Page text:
On December 24, 2009, four workers were killed and one was seriously injured at a Toronto construction site, when the swing-stage scaffolding on which they were working collapsed. The Ministry of Labour laid a total of 61 charges. This was the first time in Ontario that the Criminal Code had been used to hold a company responsible for a worker’s death. Metron Construction and three corporate officers were charged with criminal negligence and fined $200,000, plus a victim surcharge of $30,000. Metron’s owner was personally fined $90,000, plus a victim surcharge of $22,500 under the Occupational Health and Safety Act. The fine against the company was appealed, and in September 2013, the appeals court judge found that the original fine of $200,000 was “manifestly unfit” and raised the fine to $750,000 for criminal negligence. An additional victim surcharge of $112,500 was levied against the company. The project manager who oversaw the crew was found guilty of five criminal charges in June 2015 and will be sentenced in October. The company that supplied the swing stage, Ottawa-based Swing N Scaff Inc., was fined $350,000 for failing to ensure that the platform was in good condition.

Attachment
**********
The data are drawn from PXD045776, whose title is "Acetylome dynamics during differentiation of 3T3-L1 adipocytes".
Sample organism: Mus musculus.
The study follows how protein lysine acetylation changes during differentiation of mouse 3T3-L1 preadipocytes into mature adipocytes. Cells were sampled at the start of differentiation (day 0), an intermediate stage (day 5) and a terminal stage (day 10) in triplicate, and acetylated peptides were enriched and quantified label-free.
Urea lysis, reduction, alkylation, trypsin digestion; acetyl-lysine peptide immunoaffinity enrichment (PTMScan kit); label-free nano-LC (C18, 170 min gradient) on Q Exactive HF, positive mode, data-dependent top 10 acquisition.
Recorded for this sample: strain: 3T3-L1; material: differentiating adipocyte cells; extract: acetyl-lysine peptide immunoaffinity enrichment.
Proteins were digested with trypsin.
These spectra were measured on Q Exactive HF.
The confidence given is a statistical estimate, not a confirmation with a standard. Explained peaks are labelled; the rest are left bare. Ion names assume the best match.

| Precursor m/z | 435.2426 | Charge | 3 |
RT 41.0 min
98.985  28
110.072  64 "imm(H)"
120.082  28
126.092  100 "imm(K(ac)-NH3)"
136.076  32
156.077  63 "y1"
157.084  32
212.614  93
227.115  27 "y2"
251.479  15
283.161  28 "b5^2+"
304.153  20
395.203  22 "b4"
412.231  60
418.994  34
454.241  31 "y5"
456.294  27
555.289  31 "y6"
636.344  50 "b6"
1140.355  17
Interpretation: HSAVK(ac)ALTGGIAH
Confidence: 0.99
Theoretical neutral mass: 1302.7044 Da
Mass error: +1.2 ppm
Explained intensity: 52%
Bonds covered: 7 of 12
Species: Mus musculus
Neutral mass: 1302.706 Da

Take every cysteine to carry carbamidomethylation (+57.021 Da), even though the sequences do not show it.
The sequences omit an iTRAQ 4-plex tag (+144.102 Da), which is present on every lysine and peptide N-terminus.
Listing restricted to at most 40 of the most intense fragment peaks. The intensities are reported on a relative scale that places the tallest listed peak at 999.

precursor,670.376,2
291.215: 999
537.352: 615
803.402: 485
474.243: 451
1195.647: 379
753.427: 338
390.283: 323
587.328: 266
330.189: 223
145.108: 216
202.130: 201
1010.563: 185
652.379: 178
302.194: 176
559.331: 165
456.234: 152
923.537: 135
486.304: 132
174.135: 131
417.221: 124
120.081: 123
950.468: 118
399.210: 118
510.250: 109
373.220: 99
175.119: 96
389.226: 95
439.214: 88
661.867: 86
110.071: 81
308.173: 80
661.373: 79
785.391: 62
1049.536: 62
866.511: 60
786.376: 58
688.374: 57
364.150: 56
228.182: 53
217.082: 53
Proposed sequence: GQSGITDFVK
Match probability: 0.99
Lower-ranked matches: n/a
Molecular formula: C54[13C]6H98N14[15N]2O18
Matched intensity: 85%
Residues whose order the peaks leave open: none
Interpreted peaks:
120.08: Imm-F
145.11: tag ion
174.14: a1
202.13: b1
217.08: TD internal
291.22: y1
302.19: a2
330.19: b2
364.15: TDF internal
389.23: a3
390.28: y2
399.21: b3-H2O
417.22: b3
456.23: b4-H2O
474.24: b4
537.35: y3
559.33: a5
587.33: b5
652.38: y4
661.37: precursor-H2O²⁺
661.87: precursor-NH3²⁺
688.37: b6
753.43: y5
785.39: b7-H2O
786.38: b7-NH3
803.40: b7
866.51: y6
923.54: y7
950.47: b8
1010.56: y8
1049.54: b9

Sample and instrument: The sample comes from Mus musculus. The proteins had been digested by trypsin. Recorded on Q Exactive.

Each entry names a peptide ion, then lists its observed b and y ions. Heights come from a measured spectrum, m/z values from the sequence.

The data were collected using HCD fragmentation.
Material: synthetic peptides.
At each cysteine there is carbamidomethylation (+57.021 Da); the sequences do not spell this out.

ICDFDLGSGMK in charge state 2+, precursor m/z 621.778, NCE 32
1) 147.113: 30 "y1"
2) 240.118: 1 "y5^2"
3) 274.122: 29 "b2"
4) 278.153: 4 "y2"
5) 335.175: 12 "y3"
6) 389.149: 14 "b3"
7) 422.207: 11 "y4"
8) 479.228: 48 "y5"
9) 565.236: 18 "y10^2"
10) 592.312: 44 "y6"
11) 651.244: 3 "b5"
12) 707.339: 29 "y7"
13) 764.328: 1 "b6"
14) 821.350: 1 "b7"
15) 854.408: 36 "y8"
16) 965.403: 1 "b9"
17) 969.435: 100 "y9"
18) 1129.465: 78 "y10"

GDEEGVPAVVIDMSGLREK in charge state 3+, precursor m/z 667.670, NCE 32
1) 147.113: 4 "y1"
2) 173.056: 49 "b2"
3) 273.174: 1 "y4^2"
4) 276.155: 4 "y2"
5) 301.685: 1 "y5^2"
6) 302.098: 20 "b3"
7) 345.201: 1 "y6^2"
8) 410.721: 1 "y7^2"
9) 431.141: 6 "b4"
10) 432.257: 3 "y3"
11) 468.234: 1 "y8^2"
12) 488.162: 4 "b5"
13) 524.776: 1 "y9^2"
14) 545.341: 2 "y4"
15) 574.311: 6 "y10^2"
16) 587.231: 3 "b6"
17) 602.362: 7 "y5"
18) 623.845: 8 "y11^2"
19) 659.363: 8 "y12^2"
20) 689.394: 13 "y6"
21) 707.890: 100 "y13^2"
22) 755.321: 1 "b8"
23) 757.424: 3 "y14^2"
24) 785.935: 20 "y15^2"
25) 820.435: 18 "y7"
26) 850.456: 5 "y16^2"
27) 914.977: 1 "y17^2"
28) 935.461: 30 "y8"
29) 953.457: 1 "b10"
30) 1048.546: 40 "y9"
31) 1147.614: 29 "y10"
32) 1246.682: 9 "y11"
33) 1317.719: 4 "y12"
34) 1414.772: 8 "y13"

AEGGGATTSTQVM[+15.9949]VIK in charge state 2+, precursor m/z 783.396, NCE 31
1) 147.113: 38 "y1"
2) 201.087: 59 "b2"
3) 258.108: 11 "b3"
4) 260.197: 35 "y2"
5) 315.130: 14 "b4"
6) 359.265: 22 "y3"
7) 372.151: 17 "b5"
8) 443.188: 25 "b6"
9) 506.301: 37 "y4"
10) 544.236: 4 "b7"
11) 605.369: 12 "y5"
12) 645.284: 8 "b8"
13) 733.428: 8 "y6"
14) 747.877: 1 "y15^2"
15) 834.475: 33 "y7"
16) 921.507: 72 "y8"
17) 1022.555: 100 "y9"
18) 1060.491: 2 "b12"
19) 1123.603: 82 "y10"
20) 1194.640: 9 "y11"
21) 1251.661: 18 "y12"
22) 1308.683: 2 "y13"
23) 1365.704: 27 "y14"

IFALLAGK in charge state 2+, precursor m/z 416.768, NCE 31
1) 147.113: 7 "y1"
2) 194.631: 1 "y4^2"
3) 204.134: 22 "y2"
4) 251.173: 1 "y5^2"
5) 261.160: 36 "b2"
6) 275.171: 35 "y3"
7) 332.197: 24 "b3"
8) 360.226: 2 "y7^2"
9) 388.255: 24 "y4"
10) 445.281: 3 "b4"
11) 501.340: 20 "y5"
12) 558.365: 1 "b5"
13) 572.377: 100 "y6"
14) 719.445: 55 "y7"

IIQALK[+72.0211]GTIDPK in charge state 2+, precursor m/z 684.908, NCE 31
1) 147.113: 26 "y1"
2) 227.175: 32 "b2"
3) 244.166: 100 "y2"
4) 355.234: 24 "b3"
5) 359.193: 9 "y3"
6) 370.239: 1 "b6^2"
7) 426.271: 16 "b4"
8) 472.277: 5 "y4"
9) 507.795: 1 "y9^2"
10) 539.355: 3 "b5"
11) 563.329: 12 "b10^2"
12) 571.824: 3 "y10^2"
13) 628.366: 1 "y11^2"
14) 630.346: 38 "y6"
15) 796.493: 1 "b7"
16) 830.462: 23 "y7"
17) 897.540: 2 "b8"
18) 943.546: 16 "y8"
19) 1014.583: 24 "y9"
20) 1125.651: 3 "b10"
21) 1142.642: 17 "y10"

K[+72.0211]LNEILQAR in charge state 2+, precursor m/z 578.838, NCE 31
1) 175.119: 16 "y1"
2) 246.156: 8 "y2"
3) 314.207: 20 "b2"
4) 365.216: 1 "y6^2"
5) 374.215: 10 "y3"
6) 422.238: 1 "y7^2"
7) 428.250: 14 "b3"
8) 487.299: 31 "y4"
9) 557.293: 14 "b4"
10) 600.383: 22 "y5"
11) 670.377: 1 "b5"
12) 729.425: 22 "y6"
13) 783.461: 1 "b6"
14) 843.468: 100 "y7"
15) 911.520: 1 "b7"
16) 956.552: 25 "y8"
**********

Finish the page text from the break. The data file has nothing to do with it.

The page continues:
It is important to name the principal in a WCB clearance certificate, considering that only half the provinces in Canada require this to be done. Regarding the certificate of commercial general-liability insurance, it is recommended that a principal be named as an additional insured. Otherwise, the principal may not get any benefit from the contractor’s policy in the event of an incident. It should also be noted that a certificate of insurance confers no rights to the certificate holder.
Both types of insurance are required to provide protection to the principal or an employer when engaging a contractor. In most provinces, proof of workers’ compensation clearance is mandatory before a principal permits a contractor to perform work on the property.